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Saudi Arabia moves forward with Yemen security fence as oil attacks ease: sources


Seeking company to manage Southern Border Protection scheme

Comes even as attacks on kingdom's oil infrastructure abate

Relations between Saudi and Iran are improving

  • Author
  • Andrew Critchlow
  • Editor
  • James Leech
  • Commodity
  • Oil

Saudi Arabia is moving forward with a plan to completely seal off its border with Yemen by building a 900 km fence, after years of attacks on energy infrastructure in the kingdom and a bitter war with Iranian-backed Houthi insurgents.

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According to official documents seen by S&P Global Commodity Insights, the kingdom is seeking a company to manage the gigantic infrastructure project, which will include helipads, security towers and radar equipment, communications and extensive supporting road networks. The so-called Southern Border Protection scheme will eventually completely seal off the kingdom's border with Yemen.

Saudi Arabia's oil and energy infrastructure, especially close to its land borders with Yemen, has been extensively targeted over the last five years. Attacks in the kingdom account for 49% of 95 incidents recorded by the S&P Global Energy Security Sentinel project since 2018.

Plans to build a fence separating the countries and extending as far east as Oman first emerged in 2003 but progress has been hampered by tribal border disputes and the dangerous security situation caused by successive conflicts in the area.

Saudi Arabia's Ministry of Interior did not respond to a request for comment.

Progress on the Southern Border Protection project comes as tensions between Saudi Arabia and Iran ease following the restoration of diplomatic relations. Riyadh and Tehran agreed this month to normalize relations in a move which could dramatically improve energy security in the region. Attacks, which peaked in 2020 and 2021, dropped off entirely in the first quarter of this year, according to S&P Global research.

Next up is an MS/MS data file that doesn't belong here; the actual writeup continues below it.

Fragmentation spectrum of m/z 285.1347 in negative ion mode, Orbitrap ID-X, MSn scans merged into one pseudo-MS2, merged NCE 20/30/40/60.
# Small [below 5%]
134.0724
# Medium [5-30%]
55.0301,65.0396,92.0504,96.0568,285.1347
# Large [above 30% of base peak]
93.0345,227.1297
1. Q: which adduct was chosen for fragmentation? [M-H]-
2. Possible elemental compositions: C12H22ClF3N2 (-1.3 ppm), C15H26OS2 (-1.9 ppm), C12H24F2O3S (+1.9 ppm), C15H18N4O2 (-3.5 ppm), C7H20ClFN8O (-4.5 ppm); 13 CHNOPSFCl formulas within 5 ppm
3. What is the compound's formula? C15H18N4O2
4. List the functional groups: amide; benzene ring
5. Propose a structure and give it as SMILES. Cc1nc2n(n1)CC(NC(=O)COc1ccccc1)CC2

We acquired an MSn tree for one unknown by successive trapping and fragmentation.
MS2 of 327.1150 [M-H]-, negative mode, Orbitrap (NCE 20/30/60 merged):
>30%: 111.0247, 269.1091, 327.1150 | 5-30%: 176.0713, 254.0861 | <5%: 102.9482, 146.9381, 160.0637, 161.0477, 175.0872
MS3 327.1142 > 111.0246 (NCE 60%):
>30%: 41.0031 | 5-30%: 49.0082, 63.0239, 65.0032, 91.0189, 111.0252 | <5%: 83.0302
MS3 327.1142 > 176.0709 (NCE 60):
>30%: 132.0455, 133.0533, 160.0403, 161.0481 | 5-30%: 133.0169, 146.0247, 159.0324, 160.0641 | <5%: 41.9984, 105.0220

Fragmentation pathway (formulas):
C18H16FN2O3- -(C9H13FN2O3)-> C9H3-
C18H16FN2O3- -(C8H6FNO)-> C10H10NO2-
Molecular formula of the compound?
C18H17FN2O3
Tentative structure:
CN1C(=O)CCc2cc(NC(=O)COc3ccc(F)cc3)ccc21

Despite improving relations with Iran there are no guarantees Saudi Arabia will seek to end military operations in Yemen. Tehran has previously been accused by the kingdom of arming Houthi militias and supplying drone technology used in attacks on energy infrastructure. A ceasefire on the border has held since April 2022 despite failure to renew the deal in October.

Progress on the security fence project comes as the US Navy's 5th Fleet -- headquartered in Bahrain -- has stepped up surveillance of the waters surrounding the Arabian Peninsula, including an unmanned surface vessel fleet.

Eventually, the aim is to establish an unmanned surface vessel fleet of 100 platforms by the end of the summer to monitor some 5,000 miles around the region, with about half now available for deployment, according to the report.

A similar program, called Task Force 99, is based in Qatar and monitors air traffic through aerial drones, while a land-based unit called Task Force 39 maintains a fleet of unmanned ground vehicles.